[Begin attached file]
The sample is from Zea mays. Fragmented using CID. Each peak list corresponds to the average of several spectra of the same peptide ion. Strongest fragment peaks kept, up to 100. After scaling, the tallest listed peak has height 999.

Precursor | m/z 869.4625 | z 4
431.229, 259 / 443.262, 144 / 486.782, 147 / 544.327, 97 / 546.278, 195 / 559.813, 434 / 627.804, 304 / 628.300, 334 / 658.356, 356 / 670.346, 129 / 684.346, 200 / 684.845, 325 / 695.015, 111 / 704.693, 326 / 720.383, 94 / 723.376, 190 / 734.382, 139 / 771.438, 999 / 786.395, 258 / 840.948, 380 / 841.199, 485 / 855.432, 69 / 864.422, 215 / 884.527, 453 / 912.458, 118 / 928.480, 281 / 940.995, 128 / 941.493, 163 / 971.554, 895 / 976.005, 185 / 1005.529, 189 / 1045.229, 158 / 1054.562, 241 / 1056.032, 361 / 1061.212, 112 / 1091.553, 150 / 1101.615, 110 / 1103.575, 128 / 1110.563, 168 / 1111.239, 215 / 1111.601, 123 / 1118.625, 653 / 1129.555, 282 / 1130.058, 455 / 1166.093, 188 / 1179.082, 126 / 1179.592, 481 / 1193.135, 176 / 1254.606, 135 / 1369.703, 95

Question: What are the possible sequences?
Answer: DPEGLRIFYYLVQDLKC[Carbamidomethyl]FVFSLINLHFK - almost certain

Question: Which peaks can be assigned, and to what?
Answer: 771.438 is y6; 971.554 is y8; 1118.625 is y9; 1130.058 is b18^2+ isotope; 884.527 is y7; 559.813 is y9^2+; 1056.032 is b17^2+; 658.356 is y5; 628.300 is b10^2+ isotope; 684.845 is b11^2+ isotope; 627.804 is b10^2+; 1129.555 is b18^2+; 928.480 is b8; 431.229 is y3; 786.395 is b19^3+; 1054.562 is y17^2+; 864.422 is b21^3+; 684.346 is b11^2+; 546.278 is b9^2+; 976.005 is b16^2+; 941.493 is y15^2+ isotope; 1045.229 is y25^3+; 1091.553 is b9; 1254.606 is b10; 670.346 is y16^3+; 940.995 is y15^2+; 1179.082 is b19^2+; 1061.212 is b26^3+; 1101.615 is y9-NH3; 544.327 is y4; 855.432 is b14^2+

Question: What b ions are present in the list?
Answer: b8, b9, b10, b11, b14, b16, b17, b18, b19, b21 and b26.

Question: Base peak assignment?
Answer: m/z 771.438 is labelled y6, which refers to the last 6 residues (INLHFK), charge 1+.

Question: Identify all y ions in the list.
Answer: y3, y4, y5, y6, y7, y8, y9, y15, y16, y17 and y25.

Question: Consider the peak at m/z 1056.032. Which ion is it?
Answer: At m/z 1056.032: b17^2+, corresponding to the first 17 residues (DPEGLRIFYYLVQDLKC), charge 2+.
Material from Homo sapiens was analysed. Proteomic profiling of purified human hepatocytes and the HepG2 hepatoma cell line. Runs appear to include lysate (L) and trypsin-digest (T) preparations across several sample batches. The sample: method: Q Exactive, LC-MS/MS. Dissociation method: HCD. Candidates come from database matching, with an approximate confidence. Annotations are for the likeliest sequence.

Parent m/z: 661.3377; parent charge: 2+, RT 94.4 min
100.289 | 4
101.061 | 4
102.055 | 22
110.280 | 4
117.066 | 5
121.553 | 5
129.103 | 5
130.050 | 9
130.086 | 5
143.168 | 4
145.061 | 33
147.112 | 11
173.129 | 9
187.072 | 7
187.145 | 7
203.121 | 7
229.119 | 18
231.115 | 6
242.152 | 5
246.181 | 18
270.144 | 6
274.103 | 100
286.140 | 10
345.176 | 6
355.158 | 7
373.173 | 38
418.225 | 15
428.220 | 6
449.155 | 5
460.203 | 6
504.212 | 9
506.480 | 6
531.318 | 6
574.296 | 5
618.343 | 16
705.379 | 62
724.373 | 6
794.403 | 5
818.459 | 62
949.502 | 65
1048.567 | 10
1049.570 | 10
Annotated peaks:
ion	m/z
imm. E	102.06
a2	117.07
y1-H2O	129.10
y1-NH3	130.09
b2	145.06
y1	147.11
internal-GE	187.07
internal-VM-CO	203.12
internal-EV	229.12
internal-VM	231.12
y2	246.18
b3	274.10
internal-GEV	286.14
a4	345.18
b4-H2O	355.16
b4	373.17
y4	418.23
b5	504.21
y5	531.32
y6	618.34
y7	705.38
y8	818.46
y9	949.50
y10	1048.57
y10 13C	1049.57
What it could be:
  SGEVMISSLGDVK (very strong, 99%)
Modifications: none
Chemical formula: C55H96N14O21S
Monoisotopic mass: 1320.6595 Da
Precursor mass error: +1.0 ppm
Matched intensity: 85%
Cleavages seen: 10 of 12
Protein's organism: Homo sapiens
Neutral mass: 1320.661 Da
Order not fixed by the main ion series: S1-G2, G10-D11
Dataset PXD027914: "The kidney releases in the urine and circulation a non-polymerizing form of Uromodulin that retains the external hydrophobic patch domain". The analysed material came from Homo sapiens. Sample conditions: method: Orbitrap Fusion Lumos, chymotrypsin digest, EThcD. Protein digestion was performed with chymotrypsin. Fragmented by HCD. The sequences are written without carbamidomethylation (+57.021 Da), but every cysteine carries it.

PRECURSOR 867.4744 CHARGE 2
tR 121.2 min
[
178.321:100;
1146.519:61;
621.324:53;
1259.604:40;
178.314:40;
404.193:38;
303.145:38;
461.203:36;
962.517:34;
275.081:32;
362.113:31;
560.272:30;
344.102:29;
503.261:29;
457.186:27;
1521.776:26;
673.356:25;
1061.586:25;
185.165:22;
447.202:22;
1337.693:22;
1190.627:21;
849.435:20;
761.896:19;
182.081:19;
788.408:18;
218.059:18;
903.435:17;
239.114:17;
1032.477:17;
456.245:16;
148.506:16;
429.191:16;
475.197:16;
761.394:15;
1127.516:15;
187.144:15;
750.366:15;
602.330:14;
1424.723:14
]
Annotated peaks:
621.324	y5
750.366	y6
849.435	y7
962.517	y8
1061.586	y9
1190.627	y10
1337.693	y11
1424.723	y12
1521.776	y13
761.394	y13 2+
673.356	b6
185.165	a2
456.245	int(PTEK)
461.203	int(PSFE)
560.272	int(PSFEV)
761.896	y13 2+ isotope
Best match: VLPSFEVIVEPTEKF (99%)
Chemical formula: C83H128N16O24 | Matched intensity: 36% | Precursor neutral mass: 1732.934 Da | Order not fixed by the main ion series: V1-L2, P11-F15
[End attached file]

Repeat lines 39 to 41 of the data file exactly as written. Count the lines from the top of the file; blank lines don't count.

274.103 | 100
286.140 | 10
345.176 | 6